Reactivity and Reactions Help
The sequence of bond-making and bond-breaking processes in a reaction is called a mechanism. A reaction may occur in one step or, more often, by a sequence of several steps. For example, A+B→X+Y may proceed in two steps:
(1) A → I + X
(2) B + I → Y
Substances that are formed in early steps and consumed in later steps (such as I in the reaction above) are called intermediates. Sometimes the same reactants can give different products via different mechanisms. Intermediates often arise from one of two types of bond cleavage:
Heterolytic (polar) cleavage. Both electrons go with one group, e.g.,
A:B → A+ + :B– or (A: – + B+)
Homolytic (radical) cleavage. Each group takes one electron, e.g.,
A:B → A· + B·
Types of Organic Reactions
Most organic reactions fall into one of the following categories:
- Substitution. An atom or group of atoms in a molecule or ion is replaced by another atom or group.
- Addition. Two molecules combine to yield a single molecule. Addition frequently occurs at a double or triple bond and sometimes at three-membered rings.
- Elimination. This reaction is the reverse of addition. Two atoms or groups are removed from a molecule. If the atoms or groups are taken from adjacent atoms (β-elimination), a multiple bond is formed. Removal of two atoms or groups from the same atom (α-elimination) produces a carbene.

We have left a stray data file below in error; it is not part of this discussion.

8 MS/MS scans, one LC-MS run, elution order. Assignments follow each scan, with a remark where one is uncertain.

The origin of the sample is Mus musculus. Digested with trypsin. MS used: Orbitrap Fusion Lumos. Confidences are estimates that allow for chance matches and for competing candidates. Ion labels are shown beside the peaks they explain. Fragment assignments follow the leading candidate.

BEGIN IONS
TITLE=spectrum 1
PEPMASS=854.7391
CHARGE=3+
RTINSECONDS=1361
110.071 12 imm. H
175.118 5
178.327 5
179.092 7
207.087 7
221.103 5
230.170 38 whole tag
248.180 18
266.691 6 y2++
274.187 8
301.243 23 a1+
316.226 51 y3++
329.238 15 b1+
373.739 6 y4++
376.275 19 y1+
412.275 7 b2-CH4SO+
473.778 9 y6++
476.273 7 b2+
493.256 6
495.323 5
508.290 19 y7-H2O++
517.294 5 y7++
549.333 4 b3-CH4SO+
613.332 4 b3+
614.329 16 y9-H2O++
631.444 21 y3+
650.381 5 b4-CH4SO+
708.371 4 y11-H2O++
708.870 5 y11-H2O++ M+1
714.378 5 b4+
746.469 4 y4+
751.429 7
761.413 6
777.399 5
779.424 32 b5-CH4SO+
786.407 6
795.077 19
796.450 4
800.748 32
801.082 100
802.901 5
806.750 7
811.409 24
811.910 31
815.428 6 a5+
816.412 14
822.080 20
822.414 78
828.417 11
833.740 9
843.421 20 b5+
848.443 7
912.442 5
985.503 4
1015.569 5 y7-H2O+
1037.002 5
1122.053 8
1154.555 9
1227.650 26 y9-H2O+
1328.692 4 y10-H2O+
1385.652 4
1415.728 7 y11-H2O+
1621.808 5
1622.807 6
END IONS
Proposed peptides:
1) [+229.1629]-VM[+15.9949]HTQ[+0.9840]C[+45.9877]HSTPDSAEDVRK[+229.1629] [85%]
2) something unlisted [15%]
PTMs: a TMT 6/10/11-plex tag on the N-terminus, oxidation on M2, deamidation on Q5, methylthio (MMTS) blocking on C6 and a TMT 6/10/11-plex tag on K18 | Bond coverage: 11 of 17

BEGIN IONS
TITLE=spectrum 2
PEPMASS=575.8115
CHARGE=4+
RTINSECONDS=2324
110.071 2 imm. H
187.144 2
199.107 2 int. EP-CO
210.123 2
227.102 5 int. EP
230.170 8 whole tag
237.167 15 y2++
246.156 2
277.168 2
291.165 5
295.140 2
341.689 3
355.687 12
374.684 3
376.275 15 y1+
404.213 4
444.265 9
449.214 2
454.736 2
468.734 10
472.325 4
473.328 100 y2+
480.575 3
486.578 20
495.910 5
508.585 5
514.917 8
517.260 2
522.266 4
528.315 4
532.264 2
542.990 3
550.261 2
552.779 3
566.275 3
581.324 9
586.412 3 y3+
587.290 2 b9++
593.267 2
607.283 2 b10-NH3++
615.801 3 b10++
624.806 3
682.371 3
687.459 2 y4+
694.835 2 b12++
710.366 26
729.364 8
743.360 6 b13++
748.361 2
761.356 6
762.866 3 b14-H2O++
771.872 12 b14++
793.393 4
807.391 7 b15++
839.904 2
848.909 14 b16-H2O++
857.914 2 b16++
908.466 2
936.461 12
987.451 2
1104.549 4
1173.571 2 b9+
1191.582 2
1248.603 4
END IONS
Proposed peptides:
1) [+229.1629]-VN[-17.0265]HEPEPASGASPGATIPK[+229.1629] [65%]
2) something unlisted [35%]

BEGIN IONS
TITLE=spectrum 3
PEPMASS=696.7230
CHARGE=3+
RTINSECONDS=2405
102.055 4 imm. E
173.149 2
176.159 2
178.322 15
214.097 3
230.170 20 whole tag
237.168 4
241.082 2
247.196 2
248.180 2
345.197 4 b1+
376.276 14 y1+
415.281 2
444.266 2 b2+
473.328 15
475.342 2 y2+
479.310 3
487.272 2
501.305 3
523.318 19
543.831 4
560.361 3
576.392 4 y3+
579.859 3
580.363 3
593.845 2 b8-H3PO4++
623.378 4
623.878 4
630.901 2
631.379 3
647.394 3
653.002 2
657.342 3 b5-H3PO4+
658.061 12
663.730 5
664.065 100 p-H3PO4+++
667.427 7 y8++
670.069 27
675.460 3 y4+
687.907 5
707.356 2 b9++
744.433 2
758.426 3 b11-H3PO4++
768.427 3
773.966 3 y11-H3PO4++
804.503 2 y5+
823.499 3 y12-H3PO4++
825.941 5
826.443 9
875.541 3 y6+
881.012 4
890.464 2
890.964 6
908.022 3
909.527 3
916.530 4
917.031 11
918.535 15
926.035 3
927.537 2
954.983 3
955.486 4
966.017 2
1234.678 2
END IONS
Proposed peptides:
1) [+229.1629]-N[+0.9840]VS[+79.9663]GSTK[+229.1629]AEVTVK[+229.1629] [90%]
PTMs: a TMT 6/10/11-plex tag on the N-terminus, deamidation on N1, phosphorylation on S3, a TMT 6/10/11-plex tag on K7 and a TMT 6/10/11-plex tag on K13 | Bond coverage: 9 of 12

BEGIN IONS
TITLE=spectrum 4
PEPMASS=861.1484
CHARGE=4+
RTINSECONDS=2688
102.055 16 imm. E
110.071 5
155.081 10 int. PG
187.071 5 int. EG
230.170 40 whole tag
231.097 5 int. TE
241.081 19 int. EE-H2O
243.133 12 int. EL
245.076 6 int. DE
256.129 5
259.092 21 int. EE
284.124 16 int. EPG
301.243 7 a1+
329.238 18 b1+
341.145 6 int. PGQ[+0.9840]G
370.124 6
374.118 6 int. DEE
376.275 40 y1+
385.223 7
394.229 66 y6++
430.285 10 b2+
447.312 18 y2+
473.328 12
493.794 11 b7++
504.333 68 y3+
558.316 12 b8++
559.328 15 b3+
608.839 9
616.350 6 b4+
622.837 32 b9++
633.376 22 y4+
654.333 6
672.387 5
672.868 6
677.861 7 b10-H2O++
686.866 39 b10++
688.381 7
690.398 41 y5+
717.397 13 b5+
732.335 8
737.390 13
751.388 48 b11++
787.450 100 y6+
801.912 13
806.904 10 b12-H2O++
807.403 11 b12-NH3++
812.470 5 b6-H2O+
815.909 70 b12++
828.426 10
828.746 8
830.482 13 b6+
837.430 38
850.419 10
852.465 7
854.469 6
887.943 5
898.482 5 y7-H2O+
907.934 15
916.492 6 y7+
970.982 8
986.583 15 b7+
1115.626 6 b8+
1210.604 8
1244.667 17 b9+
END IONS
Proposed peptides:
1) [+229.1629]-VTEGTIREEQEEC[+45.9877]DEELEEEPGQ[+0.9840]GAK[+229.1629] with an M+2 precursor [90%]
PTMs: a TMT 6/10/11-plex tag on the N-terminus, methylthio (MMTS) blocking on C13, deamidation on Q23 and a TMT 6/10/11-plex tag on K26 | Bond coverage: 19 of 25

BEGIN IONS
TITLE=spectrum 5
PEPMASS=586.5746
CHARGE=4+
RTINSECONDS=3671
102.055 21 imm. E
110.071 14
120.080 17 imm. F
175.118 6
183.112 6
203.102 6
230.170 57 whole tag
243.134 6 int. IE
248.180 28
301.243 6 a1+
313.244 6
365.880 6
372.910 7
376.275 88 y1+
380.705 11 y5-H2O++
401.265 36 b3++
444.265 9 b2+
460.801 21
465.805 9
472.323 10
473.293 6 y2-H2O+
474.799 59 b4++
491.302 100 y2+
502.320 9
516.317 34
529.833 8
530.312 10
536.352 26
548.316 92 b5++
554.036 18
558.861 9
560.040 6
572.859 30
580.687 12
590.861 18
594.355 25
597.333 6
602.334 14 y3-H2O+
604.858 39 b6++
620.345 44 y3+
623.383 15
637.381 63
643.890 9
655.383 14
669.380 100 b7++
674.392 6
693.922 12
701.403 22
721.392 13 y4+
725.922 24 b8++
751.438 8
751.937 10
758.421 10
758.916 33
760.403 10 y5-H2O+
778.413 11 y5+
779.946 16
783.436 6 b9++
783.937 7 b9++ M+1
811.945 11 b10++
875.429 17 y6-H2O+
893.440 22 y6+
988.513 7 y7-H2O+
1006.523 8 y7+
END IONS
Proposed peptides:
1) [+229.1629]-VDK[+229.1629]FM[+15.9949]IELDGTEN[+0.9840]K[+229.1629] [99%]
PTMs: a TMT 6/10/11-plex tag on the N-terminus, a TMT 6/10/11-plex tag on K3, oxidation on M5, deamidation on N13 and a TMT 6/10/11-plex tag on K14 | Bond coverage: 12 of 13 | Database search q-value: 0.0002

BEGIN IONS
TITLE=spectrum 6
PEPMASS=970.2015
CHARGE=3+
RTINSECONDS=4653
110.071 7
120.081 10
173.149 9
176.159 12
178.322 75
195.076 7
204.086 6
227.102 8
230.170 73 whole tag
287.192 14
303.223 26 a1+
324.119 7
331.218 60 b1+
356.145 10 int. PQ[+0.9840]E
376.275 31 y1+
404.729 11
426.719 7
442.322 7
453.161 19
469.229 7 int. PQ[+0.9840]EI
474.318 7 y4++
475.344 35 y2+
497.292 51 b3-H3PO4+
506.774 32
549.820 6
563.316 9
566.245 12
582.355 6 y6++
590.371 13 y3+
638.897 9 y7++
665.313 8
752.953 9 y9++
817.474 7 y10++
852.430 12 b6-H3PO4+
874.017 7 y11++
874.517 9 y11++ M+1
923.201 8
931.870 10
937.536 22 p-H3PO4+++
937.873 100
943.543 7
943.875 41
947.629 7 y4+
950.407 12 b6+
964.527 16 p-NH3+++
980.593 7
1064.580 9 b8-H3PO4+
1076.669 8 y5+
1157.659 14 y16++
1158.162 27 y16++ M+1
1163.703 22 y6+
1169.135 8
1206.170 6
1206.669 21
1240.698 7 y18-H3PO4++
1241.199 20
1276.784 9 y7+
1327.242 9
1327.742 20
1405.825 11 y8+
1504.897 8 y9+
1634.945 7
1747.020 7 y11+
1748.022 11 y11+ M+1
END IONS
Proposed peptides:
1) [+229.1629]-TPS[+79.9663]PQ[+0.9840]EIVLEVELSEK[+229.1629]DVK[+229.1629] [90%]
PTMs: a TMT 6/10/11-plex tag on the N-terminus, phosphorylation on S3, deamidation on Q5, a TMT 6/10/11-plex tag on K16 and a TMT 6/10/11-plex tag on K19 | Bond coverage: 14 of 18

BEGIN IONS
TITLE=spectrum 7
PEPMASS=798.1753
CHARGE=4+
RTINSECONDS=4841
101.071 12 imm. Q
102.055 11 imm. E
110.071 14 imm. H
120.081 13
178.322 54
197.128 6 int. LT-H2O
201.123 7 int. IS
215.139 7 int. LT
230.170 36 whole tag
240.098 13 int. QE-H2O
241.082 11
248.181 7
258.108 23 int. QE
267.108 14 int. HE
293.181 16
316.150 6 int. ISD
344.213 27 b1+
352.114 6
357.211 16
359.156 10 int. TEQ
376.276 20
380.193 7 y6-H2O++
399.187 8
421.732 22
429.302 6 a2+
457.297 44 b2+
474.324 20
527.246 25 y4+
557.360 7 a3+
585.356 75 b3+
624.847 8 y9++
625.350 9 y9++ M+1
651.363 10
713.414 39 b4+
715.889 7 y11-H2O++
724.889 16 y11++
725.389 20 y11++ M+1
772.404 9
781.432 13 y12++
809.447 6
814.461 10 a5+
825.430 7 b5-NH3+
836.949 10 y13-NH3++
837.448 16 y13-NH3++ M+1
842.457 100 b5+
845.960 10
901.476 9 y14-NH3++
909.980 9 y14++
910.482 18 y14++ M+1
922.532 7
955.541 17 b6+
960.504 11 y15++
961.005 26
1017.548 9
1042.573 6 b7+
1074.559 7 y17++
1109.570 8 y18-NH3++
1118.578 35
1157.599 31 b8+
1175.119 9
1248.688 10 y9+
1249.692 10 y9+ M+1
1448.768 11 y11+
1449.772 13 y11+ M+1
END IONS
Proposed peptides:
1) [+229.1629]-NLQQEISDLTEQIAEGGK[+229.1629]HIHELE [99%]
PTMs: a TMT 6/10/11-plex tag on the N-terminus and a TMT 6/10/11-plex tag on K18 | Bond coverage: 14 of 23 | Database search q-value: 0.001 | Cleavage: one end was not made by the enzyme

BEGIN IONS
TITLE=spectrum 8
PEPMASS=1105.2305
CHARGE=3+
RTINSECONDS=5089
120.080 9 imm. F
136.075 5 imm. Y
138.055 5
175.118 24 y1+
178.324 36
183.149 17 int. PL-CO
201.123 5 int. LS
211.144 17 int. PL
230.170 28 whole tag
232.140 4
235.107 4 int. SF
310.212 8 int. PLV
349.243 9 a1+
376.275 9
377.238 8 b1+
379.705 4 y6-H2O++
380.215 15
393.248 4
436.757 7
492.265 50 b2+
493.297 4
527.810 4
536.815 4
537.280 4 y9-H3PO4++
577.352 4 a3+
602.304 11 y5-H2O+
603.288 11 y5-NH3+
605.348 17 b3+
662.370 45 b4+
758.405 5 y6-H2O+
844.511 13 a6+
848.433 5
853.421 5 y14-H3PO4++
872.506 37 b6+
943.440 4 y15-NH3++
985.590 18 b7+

- Rearrangement. Bonds in the molecule are scrambled, converting it to its isomer.
- Oxidation-reduction (redox). These reactions involve transfer of electrons or change in oxidation number. An increase in the number of H atoms bonded to C and a decrease in the number of bonds to other atoms such as C, O, N, Cl, Br, F, and S signal reduction.
Electrophilic and Nucleophilic Reagents
Reactions generally occur at the reactive sites of molecules and ions. These sites fall mainly into two categories. One category has a high electron density because the site (a) has an unshared pair of electrons or (b) is the δ– end of a polar bond or (c) has C=C π electrons. Such electron- rich sites are nucleophilic and the species possessing such sites are called nucleophiles or electron-donors. The second category (a) is capable of acquiring more electrons or (b) is the δ+ end of a polar bond. These electron-deficient sites are electrophilic and the species possessing such sites are called electrophiles or electron-acceptors. Many reactions occur by covalent bond formation between a nucleophilic and an electrophilic site.
The thermodynamics and the rate of a reaction determine whether the reaction proceeds. The thermodynamics of a system is described in terms of several important functions:
(1) ΔH, the change in enthalpy, the heat transferred to or from a system. ΔH of a chemical reaction is the difference in the enthalpies of the products and the reactants:
ΔH = [(H of products) – (H of reactants)]
If the bonds in the products are stronger than the bonds in the reactants, energy is released, and ΔH is negative. The reaction is exothermic.
(2) ΔS is the change in entropy. Entropy is a measure of randomness. The more the randomness, the greater is S; the greater the order, the smaller is S. For a reaction,
ΔS = [(S of products) – (S of reactants)]
(3) ΔG is the change in free energy. At constant temperature,
ΔG = ΔH – TΔS (T = absolute temperature)
For a reaction to be spontaneous, ΔG must be negative.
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